Nokia, the Finnish telecommunications company, is not only the world’s leading mobile phone manufacturer but also Europe’s biggest brand and the world’s 5th biggest brand according to the Business Week – Interbrand ‘Best Global Brands 2009’ report.
However, in what might be described as a ‘challenging’ – for “challenging”, read hyper-competitive – global marketing environment, Nokia’s brand value fell by 3 per cent to £23 billion (euro 24 billion) – still an enormous amount. With Coca-Cola, IBM, Microsoft and GE occupying the top four positions, Nokia retained its title as the world’s largest mobile phone manufacturer.
What Nokia says about itself
Nokia is the world's largest provider of mobile devices; a leader in equipment, services and solutions for network operators; and a driving force in bringing mobility to businesses. Nokia is about enhancing communication and exploring new ways to exchange information. In short, Nokia is about connecting people.
The company has 15 manufacturing facilities in nine countries, producing over 265 million handsets from 100 billion components. Nokia has research and development centres in 11 countries. and employs over 50,000 people1.
Now did Nokia get here?
Nokia’s origins can be traced back to the 19th century, and since then it has made one of the most remarkable business transformations ever. It has moved from wood pulp, through rubber boots and tires, cables – almost 10,000 different types – and even erasers, slippers, tissues and toys, to state-of-the-art consumer electronics (specifically within the field of mobile telecommunications).
It took almost 100 years to get into electronics. In 1960, the cable company started an electrical division. Then in 1966, came a decisive moment – the 3 original firms were formally merged. The businesses for the new Group were defined as rubber, cable and forestry, electricity, and electronics.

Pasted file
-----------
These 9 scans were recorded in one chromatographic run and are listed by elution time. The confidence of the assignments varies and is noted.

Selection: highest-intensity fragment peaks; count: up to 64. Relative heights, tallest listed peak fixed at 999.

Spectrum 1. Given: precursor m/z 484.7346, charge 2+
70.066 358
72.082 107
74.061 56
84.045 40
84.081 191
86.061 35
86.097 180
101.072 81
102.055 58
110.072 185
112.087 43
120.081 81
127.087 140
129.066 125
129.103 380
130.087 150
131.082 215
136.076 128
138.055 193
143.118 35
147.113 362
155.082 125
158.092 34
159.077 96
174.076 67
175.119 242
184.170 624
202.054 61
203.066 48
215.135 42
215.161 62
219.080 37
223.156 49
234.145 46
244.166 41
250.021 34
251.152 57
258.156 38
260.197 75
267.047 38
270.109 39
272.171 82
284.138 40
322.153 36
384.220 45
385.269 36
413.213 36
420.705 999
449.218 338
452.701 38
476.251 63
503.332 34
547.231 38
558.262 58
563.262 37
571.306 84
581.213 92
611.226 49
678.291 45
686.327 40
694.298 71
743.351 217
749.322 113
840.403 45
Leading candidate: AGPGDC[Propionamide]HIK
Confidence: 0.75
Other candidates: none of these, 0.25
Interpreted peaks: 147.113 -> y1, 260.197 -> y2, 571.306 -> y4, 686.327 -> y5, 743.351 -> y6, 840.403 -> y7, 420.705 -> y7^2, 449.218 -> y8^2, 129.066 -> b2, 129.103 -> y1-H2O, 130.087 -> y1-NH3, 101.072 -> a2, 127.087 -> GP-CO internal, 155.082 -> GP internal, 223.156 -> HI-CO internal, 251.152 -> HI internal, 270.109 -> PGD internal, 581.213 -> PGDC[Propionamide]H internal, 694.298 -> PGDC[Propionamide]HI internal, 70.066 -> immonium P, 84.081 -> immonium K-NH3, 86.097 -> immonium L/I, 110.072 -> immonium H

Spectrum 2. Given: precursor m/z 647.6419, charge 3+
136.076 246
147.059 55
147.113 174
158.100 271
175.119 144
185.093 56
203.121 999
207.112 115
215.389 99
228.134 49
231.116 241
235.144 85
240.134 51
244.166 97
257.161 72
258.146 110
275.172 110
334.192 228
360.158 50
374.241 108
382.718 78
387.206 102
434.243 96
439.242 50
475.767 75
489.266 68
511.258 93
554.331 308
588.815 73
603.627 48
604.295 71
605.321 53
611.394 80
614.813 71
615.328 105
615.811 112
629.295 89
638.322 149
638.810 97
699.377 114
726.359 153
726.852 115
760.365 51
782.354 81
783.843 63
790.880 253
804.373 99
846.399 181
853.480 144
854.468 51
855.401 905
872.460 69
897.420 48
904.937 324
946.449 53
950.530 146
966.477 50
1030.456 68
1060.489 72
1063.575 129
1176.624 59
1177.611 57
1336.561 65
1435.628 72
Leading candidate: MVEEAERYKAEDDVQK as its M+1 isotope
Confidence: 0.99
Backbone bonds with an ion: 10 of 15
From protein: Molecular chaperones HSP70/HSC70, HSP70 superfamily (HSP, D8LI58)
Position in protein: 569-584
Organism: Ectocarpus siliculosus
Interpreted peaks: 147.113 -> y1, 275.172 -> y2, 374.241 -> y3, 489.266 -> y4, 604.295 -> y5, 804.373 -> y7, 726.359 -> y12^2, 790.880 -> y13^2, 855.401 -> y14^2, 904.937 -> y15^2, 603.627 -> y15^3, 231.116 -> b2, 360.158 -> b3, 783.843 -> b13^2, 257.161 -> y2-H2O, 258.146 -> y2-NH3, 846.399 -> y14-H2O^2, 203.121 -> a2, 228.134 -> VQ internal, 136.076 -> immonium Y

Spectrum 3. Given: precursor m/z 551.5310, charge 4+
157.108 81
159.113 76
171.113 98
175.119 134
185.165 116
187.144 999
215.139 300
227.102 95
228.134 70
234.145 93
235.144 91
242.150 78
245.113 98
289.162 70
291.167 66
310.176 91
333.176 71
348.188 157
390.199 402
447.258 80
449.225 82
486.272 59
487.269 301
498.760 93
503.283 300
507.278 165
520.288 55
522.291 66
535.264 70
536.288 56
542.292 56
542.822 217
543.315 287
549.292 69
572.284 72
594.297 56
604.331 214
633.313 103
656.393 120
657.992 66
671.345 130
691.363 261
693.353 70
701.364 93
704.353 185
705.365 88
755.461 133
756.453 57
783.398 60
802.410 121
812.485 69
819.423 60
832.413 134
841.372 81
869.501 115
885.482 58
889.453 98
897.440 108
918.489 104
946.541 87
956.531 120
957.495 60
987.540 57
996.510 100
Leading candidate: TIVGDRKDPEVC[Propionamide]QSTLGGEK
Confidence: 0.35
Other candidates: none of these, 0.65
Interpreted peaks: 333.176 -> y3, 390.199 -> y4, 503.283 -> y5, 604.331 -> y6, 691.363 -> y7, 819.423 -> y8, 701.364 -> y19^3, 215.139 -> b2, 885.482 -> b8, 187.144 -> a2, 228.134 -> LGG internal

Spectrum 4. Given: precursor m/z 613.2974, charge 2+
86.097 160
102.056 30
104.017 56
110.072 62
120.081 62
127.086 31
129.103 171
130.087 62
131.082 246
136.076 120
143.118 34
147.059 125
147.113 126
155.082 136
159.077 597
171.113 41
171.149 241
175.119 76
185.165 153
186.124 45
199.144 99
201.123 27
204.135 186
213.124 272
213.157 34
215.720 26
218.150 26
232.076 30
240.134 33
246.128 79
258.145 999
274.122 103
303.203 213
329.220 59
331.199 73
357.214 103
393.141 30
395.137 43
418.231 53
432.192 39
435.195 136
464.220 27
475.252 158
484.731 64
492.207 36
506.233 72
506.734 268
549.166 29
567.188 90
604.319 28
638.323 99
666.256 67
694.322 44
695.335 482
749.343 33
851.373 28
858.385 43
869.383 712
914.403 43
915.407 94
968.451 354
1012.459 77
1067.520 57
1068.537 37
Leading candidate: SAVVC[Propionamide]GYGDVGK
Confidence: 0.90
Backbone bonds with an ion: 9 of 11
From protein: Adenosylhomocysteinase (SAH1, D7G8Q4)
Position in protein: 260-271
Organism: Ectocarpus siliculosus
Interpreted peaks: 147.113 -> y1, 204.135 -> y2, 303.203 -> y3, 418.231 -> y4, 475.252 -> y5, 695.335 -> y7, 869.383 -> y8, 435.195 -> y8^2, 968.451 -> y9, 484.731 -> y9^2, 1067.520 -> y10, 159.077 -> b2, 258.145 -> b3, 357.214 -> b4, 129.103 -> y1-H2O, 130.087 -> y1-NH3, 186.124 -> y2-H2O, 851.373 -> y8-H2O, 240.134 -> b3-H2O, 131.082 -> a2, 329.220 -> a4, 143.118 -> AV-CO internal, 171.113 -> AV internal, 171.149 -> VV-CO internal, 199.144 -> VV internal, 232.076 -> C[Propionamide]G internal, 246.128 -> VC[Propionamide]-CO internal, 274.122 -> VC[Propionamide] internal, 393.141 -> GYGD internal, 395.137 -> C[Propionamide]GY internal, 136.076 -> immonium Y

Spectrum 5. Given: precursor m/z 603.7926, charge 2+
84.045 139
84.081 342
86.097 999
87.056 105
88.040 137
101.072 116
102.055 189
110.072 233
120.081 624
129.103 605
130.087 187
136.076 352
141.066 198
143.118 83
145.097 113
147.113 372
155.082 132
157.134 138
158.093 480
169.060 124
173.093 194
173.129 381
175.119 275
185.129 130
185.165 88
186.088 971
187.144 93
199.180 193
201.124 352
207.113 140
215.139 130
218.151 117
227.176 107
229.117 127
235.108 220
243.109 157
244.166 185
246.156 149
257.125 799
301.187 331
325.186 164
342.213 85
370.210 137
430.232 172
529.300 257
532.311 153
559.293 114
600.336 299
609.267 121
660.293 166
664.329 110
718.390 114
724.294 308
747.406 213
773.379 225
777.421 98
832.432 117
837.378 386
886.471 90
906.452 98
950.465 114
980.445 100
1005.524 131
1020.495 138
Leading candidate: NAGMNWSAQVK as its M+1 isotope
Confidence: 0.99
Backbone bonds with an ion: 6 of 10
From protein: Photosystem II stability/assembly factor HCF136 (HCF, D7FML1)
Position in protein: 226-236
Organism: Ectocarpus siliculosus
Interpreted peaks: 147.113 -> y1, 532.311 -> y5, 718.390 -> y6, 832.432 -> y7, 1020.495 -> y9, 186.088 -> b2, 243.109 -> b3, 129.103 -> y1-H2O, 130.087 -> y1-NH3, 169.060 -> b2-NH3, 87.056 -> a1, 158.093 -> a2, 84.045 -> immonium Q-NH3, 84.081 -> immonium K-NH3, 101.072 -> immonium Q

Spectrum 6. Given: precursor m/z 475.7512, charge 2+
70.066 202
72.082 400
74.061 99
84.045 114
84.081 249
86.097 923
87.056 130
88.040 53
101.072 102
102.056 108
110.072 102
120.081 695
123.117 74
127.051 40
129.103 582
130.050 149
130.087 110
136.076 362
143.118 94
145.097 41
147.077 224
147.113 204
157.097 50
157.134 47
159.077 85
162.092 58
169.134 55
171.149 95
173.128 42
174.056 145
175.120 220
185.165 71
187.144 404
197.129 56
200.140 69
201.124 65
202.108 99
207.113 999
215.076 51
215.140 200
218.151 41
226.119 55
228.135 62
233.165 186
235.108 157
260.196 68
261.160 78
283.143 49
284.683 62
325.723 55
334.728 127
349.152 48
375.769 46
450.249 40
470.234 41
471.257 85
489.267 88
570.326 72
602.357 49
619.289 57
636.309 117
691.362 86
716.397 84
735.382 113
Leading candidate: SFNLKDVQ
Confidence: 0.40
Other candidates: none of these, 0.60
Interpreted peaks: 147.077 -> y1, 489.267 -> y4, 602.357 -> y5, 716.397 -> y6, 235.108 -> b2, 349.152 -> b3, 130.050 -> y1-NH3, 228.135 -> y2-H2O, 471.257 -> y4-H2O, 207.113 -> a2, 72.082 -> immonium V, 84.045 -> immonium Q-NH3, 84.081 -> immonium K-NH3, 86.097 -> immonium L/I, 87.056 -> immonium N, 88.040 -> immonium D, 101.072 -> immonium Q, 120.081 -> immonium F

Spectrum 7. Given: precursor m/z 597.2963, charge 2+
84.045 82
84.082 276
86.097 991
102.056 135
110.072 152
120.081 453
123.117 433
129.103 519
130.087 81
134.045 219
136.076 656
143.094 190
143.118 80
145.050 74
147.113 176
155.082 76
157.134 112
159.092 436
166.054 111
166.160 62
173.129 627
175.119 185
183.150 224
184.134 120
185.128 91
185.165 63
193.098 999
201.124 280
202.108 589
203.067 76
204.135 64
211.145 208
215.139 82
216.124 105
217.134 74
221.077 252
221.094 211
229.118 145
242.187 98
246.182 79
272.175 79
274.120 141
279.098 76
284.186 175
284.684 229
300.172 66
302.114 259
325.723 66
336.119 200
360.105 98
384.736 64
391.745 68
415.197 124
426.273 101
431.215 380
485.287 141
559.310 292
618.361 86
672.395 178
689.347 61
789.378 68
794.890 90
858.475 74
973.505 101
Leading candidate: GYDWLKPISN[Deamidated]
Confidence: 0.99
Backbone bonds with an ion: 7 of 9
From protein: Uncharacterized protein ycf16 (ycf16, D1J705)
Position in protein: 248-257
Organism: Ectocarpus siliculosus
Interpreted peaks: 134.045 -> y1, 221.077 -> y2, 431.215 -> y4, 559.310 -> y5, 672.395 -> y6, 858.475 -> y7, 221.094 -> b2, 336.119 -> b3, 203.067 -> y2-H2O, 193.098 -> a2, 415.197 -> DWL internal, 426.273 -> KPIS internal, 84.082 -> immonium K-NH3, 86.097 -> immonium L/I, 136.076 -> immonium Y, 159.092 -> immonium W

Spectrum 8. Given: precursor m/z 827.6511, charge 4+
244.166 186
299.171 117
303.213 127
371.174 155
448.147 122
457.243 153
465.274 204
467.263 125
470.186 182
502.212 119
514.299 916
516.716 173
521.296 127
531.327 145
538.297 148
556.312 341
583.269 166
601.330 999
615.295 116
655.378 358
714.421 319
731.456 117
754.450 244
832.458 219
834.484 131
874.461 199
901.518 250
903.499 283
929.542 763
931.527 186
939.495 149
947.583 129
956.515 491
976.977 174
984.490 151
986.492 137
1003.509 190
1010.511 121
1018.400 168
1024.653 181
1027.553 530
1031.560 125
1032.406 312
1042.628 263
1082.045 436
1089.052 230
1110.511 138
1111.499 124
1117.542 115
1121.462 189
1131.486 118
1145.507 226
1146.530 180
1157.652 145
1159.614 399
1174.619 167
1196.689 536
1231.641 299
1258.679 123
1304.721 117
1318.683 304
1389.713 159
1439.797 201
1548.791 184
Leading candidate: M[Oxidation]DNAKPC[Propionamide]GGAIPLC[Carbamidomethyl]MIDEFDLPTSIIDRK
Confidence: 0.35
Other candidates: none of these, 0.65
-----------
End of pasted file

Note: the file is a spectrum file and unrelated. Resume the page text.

Then, it was by no means certain that electronics would win out as the most important division within Nokia. The traditional businesses within the group could point to stability, longevity, market share and cash generation. And in the “new” business divisions, television manufacture was seen as a much better bet for quite a few years – in other words, the “safe” option.
However, several factors were soon to make mobile communications not only a natural but also strategic choice and what might be described as a strategic window – a strategic opportunity where there’s a strong fit between the resources and capabilities of the organisation and an identified opportunity.
The pioneering ‘70’s – There might be gold in the sky
At the start of the 1970s, the Nordic countries, who had already established a great degree of co-operation in various areas of trade, planned to have a common telephone network. No way, or so it was thought at the time, could Finland take the lead this enterprise. To put it bluntly, it had too small a population, and too many lakes, which ruled out interconnecting cables between the islands as far too expensive. The aerial route was the best, maybe the only solution, and so the NMT (Nordic Mobile Telephone) network idea was born, with Nokia appointed supplier of hardware. This enabled them to set future standards – potentially a huge market advantage.
The take-off ‘80’s – There’s definitely a market
NMT, the world's first international cellular mobile telephone network, opened in Scandinavia in 1981 with Nokia introducing the first car phones for the network. In 1982, Nokia developed Europe's first digital telephone exchange, the DX 200.
Since then, the company has had a hugely impressive track record of achievement. They claim the invention of the first car phone (the Mobira Talkman – 1984) and the first true portable and commercially available handset/phone (the Mobira Cityman – 1987 – a favourite of City Gents and Yuppies i.e. business